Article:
Olive oil is the most popular option for people adding oil to their rice cookers, thanks to its neutral flavour and multiple health benefits. Alternatively, you can use a different type of oil or flavoured butter to impart a mild flavour to your rice. 

An added benefit of adding oil or butter to your rice cooker is that it will prevent the rice from sticking to the sides of the cooker, making serving it significantly easier.

Confirm You Haven’t Overfilled the Rice Cooker

As discussed above, too much water can increase the chance of your rice cooker foaming over. To avoid this from happening, make sure you haven’t filled your cooker too much. 

Check the capacity of the cooker to make sure you’re not adding too much rice. 

Additionally, make sure you add the right proportion of water and don’t go overboard. If you feel your rice cooker is too full even after following the guidelines in the instruction manual, remove a little rice and water until you feel comfortable with the level.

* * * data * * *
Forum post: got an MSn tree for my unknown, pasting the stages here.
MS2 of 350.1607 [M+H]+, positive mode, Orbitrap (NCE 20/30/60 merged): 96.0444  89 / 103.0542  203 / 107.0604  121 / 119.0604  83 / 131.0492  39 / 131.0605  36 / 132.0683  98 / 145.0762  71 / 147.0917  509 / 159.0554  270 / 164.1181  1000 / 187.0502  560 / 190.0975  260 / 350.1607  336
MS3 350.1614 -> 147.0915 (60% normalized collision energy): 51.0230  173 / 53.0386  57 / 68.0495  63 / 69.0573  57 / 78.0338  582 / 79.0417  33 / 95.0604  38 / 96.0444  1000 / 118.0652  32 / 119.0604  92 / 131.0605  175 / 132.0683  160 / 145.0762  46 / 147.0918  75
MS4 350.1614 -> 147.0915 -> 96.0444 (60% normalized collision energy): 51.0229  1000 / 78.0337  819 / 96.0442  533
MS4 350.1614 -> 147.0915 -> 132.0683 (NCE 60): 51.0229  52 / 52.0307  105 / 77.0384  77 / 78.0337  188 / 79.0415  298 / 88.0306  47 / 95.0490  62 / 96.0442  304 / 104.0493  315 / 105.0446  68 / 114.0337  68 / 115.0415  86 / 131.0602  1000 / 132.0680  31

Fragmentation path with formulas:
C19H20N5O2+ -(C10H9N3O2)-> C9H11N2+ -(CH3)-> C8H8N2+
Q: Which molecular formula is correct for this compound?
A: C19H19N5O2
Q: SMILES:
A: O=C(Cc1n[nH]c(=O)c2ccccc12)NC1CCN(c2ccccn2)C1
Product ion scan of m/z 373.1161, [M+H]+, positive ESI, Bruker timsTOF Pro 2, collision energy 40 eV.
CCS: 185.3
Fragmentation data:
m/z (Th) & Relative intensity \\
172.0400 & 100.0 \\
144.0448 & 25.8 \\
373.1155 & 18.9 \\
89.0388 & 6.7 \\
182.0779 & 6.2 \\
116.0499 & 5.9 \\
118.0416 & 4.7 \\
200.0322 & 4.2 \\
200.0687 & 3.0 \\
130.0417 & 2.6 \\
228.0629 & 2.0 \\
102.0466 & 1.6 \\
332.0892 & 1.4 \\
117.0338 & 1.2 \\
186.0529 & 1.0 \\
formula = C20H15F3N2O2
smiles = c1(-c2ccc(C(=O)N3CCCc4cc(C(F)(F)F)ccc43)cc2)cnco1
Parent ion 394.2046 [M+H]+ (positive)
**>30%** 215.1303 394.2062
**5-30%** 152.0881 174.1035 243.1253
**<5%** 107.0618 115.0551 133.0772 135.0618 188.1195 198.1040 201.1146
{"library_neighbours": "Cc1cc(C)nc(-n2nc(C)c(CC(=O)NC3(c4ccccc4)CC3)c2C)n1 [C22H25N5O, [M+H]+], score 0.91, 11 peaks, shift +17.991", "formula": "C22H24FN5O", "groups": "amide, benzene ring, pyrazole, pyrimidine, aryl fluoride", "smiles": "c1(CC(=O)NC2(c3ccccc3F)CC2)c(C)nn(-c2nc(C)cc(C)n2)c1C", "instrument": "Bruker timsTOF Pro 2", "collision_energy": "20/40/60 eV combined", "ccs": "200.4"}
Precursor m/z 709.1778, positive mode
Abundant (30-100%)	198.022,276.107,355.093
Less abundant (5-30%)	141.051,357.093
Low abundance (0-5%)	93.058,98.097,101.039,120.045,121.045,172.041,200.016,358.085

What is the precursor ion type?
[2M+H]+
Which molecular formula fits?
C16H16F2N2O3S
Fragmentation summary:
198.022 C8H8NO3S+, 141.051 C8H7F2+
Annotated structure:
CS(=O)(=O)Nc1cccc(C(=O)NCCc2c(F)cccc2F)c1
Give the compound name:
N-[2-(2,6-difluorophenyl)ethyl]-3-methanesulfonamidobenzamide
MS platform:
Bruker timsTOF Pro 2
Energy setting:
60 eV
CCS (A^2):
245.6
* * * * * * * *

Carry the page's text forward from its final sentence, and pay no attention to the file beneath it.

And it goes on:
After all, cooking another serving will be much easier than handling the extra clean-up a foaming rice cooker can produce

Cook Gently

Cooking gently is the perfect option if you’ve already started your rice cooker without washing your rice or have overfilled the appliance. Lower the heat on your rice cooker, allowing the rice to simmer

The reduced temperature lowers the chances of foam spilling over out of the cooker. 

If some foam does spill out, open the cooker and skim it away. Make sure not to jostle the rice, as that will increase the risk of your rice turning soupy. 

If the foam is building quickly, lowering the heat further is possible. 

If doing so is not possible, stop the cooker and allow the rice to sit and absorb the water. If necessary, start the cooker once again. This will allow it to finish cooking, taking the steps mentioned above to reduce the risk of the cooker foaming over once again. 

Check the Lid

If you’ve experienced numerous instances of foaming when using your rice cooker previously, there’s a chance that you may have damaged your cooker. 

Check the vents on top of the lid to make sure that they are clear and not clogged with dried starch. If these are blocked, the steam from your rice will not be able to escape, increasing the risk of your cooker foaming over.

If the vents are clogged, you will need to clear them out. 

Using sharp objects to do so can damage the lid of your cooker. Instead, use a toothbrush to gently scrub the vents and remove any accumulated starch, allowing you to use your cooker without the risk of further foaming.